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Saturday, March 1, 2014

Living From An Examined Narrative Identity; An Attestation Of Sorts.

I'm re-reading Tim Keller's The Reason For God. I've been re-reading a number of books over the last 6 months. I find it refreshing to revisit texts important to my spiritual formation, including some of the very first books I read as a new believer. They were over my head at the time, but now have riches I can appreciate and absorb.

As I was up hours before dawn this morning, I returned to Reason for God and was stuck by a couple of sentences in Chapter One entitled, There Can't Be Just One Religion:

"What is religion then? It is a set of beliefs that explain what life is all about, who we are, and the most important things that human beings should spend their time doing."

"Notice that this (i.e., the material world is all there is) is not an explicit 'organized' religion, it contains a master narrative, an account about the meaning of life along with a recommendation for how to live based on that account of things."

"Everyone lives and operates out of some narrative identity, whether it is thought out and reflected upon or not. All who say 'You ought to do this,' or 'You shouldn't do that' reason out of such an implicit moral and religious position."

So what is a narrative? According the the Oxford Dictionaries Online it's: (a) The narrated part or parts of a literary work, as distinct from dialogue; (b) The practice or art of telling stories;  (c) A representation of a particular situation or process in such a way as to reflect or conform to an overarching set of aims or values. Put simply, my narrative identity includes how I understand myself based from my core values, life choices, people I've known and learned from, my gains ans loses; what I've embraced and given myself to for almost 65 years.

Prior to being enticed and found by Christ in 1972, my narrative identity was formed by life in the McDermott family with my father, mother, younger brother, grandmother, and aunts, uncles, and cousins in Albuquerque New Mexico. This identity was also shaped by school chums, girlfriends and the strong family culture of being a middle-class, Irish-Catholic white people in the diverse racial mix of the Southwest. This unfolding identity included the various neighborhoods in which I lived, the liberal Democratic politics my parents embraced and I heard debated; where I went to school from kindergarten to university; being in Cub Scouts, playing baseball, watching television, hiking in the Sandias, having my first jobs, taking lessons and learning to play drums, then becoming a musician.

When I  became a Christ-follower and soon after a husband, my narrative identity changed radically regarding how I understood myself, what life actually meant; what the good - as in virtuous, moral, loving, true - life looked like apart from much of what I assumed prior. I changed my understanding and conformed my way of life around what really mattered as defined by following Christ. I still worked and lived in American culture, but not in an unexamined way. I now had a narrative identity which challenged the story I'd lived before and the meaning of life I'd accepted uncritically: as in what really is of transcendent worth and what isn't.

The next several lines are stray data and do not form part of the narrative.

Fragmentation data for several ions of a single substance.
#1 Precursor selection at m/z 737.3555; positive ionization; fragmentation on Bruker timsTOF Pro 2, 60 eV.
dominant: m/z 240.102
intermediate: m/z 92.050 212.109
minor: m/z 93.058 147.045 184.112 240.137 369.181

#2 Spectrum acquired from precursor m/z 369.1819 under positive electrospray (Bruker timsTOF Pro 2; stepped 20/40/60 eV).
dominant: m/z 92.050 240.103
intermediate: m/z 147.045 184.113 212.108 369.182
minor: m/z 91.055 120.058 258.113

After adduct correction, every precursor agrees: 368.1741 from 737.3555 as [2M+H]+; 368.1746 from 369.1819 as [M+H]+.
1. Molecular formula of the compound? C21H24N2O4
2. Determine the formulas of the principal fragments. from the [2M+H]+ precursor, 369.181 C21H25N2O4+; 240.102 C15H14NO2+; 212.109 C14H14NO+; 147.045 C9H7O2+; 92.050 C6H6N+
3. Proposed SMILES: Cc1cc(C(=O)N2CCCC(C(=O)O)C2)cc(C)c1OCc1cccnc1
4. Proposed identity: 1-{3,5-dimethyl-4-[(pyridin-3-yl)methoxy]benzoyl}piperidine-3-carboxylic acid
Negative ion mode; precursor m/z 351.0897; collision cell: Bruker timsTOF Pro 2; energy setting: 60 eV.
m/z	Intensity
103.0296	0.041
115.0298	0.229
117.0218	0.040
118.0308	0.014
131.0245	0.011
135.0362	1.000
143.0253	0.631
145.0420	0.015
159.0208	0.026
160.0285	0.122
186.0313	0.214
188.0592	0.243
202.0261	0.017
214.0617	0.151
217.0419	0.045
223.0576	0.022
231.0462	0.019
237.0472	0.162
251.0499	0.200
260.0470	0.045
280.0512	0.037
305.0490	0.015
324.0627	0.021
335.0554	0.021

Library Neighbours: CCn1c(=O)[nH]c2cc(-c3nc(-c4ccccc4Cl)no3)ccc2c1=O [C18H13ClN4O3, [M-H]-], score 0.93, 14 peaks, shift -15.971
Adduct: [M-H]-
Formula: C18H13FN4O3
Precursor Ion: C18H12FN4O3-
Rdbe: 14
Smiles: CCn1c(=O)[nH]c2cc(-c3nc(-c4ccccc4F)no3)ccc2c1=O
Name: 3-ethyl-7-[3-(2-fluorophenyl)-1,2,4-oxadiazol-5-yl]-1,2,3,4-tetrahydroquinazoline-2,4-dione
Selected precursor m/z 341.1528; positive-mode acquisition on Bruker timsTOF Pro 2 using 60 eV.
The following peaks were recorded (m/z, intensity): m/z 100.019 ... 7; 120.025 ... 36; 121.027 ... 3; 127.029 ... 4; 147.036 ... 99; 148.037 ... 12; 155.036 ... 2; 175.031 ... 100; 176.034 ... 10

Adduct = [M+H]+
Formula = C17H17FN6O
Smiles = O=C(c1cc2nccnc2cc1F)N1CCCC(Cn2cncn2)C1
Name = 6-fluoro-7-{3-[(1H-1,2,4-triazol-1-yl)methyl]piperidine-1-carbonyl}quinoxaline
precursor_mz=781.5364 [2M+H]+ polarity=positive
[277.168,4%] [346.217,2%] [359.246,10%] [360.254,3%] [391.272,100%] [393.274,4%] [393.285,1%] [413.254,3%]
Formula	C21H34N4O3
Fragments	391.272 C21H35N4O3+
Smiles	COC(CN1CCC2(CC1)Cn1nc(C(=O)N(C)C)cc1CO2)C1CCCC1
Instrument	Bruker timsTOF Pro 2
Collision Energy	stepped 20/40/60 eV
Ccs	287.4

While the recognizability and expressing of my personality did not alter genetically at regeneration, my narrative identity was revolutionized spiritually, ethically and morally: first below the surface and then in my attitudes and behaviors as i took seriously the reality of sin. I gave my heart to the way of life revealed in the Scriptures and let be influenced by the indwelling unction of the Spirit. I became a new creation and still remained Kit within this new narrative identity.

Forty-two years later, the narrative identity I live today has matured, expanded, deepened, and transformed me beyond what I couldn't have even conceived when I agreed with Christ to give him me. I cannot see any other identity as being of more worth than this one which has bound my heart to the most meaningful STORY in the universe; in fact, the one which gives inestimable value to, animates, and sustains all of Creation. I still live it needing help daily, but this narrative compels and sustains me like no other. I neither seek nor desire  another spiritual identity. I apprehend no other narrative through which people find essential meaning, whether it be political, social, professional, ethnic, sexual, artistic, cultural, or national that would have the power to draw my heart away toward a new narrative identity. I've examined them all and can find no equivalently transcendent meaning which compares in ultimate value. Certainly, there is value and meaning in all of them, but not in a first things way.

Based on the last forty-two years of discovery, exploration, and growth, I can't predict how my narrative identity will continue to develop, but I can attest I will stay put in my Christ-knowing, Christ-loving and Christ-following narrative until my days come to an end here. I've much still to learn and change and grasp, but I've had four-plus decades to examine Christ and His patient, gracious work with the likes of me. Nothing else in this mysterious, beautiful, tormented, astounding  Creation compares; not even close.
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